However, some clients, especially those with severe or complex learning disabilities, autism or dementia, may not be able to communicate verbally. Working to understand their non-verbal signals is an important part of communication in health and social care.

Written or electronic communication in health and social care

There are many situations where written communication in health and social care is necessary.

In general, if you or someone else may need to refer back to it later, written or electronic communication is the best choice. This is true whether your audience is clients, families, colleagues, professionals, or even yourself or inspectors at a later date.

You may need to send written communications to clients or their families to advise them of changes to the service, such as fee increases.

Care workers need to ensure that they are accurately reporting with clear digital records. Accurate reporting keeps service users safe, holds staff accountable, and helps organisations provide evidence to CQC and other regulatory bodies when necessary.

Using Digital Social Care Record systems, such as dedicated home care software or care planning software makes lots of tasks easier for care workers. Instead of relying on paper care plans, records, and rotas, electronic solutions offer many advantages, including:

  • Eliminating the risk of losing or damaging paper records.
  • Notes and updates sync up on all carers’ devices, meaning that everyone is always using the latest version.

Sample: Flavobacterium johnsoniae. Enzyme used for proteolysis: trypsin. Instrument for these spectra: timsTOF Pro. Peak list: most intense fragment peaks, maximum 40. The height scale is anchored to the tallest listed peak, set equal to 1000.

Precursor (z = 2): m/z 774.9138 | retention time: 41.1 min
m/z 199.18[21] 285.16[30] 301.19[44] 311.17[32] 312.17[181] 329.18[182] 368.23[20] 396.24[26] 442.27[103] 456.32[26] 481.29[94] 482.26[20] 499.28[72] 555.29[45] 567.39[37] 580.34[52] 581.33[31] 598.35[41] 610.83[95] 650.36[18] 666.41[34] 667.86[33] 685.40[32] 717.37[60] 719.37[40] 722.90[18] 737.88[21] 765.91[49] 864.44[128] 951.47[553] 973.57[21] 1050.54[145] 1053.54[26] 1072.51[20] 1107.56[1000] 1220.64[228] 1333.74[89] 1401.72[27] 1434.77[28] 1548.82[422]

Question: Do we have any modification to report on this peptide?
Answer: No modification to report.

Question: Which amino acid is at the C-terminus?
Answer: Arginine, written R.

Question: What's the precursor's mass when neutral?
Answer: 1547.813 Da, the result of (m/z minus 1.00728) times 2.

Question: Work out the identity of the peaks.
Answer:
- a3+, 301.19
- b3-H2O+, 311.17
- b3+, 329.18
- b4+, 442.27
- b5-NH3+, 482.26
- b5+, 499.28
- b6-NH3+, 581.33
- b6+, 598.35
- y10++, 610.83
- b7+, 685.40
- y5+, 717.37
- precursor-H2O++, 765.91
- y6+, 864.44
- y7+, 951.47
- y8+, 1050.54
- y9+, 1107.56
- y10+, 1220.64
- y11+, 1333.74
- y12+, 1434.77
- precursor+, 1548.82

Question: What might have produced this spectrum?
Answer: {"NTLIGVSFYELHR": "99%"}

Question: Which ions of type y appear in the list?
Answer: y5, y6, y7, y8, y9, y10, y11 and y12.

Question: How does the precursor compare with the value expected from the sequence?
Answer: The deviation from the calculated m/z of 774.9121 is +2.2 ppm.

• Voice-to-text options mean that carers can record notes without needing to write or type.
  • Colleagues can communicate easily with each other – especially useful for home care workers, who may not regularly meet up.
  • Family members can receive instant updates when necessary.

Software such as GP Connect even makes life easier for other professionals, allowing care workers to instantly access GP records, without needing to contact the GP each time.

Digital social care records - screenshot of easy to use PASS interface
Care planning software can support communication between carers by providing real-time data and updates

Barriers to good communication in health and social care

Unfortunately, sometimes it’s hard to communicate easily. Whether it’s with service users, colleagues, or other professionals, we can sometimes struggle to make our message understood – or even find time to communicate.

This might be due to:

  • Cultural differences or lack of a shared language
  • Communication difficulties as a result of a health condition or learning disability
  • Time constraints